It’s time to explore what opportunities current trends bring to the table when dealing with the challenges of 2021.
Despite all near-apocalyptic predictions, digital advertising wasn’t shattered by the lockdown. Neither could the beginning of the pandemic stop the growth trajectory of this niche (129.1 billion U.S. dollars spent in 2020) nor its further progression (in 2021, global brands spent at least $155 billion on programmatic buying).
Such resilience of ad tech markets would not seem surprising if you took a closer look at content consumption trends. For example, people flocked to their TVs, game consoles, and podcast listening during the pandemic, which only triggered active ad budgets’ allocation towards these channels.
Still, 2021 was very challenging because of the tightening of privacy concerns and new regulations that came into action. So how did we manage to adapt to all this, and what rising trends will help us do so in the future?
Last year, Google announced Chrome cookie shut down and, in turn, Apple restricted IDFA. As a result, the industry was pushed to look for alternative ways of tracking, attributing, and the overall processing of ad delivery.
As digital IDs stood at the breaking point, brands brought contextual advertising back to life. As a result, around half of U.S. advertisers (49 %) are investing budgets in contextual targeting, because it helps diminish the use of third-party data.
Still, in 2022, contextual is not bound to keywords. The introduction of artificial intelligence and machine learning algorithms allows ad tech platforms to analyze entire texts and dynamically adjust ads to all users individually.
Attribution and targeting in 2022 will shift more towards unidentifiable data while its mechanisms are being developed. For example, SkadNetwork, a privacy-centric API operated by Apple, will help advertisers to measure impressions, clicks, and app installation on an aggregated level.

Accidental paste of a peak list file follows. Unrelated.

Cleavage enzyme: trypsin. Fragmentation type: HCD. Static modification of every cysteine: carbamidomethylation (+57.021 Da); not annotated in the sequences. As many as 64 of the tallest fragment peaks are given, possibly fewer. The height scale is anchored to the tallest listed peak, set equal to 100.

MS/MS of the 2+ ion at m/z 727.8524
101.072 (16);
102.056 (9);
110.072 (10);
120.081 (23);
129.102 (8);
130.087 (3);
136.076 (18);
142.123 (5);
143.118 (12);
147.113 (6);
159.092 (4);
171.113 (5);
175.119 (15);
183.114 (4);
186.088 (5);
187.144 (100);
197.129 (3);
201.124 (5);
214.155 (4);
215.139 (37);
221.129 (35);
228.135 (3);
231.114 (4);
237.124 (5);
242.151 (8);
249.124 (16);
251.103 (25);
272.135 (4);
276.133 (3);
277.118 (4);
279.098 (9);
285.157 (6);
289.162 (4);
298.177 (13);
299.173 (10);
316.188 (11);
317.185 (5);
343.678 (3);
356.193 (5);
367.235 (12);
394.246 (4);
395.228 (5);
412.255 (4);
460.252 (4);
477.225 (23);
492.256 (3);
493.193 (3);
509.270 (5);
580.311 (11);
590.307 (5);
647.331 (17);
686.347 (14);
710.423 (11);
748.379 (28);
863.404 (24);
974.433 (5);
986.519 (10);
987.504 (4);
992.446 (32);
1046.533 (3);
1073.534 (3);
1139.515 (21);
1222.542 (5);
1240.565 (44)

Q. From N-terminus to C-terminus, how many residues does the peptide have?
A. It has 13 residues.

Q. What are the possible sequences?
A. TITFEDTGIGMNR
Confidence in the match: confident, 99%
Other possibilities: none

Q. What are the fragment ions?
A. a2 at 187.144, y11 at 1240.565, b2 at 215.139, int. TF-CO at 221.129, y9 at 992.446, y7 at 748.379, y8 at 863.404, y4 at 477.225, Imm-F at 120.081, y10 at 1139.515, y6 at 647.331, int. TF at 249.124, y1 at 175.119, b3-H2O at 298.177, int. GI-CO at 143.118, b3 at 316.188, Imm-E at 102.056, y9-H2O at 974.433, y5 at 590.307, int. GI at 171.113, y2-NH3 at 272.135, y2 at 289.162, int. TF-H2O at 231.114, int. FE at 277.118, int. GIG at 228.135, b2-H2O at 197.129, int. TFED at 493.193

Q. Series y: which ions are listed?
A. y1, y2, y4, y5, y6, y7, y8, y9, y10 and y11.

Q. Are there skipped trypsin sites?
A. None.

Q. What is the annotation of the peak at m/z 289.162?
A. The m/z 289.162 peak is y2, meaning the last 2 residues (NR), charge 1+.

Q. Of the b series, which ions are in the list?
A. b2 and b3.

Unified ID, an open-source, non-commercial initiative, promises to deliver cross-site targeting and attribution with almost the same efficiency as third-party cookies (while offering better control).
GDPR and CCPA make it mandatory to request user consent before data collection. Thus, now it’s more difficult for brands to receive such consent and to convince users to opt-in for personalized advertising. In such realms, third-party data becomes scarce, but the significance of first-party data grows.
Website behavioral data, CRM data, quizzes, questionnaires, loyalty programs, online forms, incentives, and more – all can serve as valuable first-party data sources on which brands can use to build their ad campaigns.
The lockdown affected entertainment, tourism, public dining, concerts, music festivals, trade fairs, and sports event niches. As a result, these advertising verticals also saw shrinkage (and outdoor advertising and DOOH). Meanwhile, computing, hobbies, games, streaming, and eCommerce niches only grew.
During the pandemic, people actively watched video content, and most of it was streamed via connected TV devices – Smart TV sets or game consoles. For example, in 2021, CTV ad spending reached $13.41 billion, and that was a 48% surge from 2020. By the end of 2022, experts predict CTV spending to hit $17 billion.
Meanwhile, this year, the share of CTV ad spending in programmatic will also be impressive – 8.8 billion. Statistics indicate that during the pandemic, CTV ad spending doubled. It testifies that advertising is still booming, and it is worth investing budgets into CTV ads.
As a result, audio programmatic accounted for 16% of total ads served in audio content, and in 2022, this number is expected to be 21% higher. Unlike banners, audio ads don’t compete for user attention with the other commercial materials placed on the same web page.
Plus, they are invisible to ad blockers, which means that ad budgets are not wasted.
Advertising rapidly reshaped last year, and many transformations posed new challenges related to privacy, advertising attribution, and changing consumer habits.
The changes we are going through seem frightening; however, they form the trends that open new opportunities that we should explore in order to adapt and thrive in the future.
Image Credit: Alena Darmel; Pexels; Thank you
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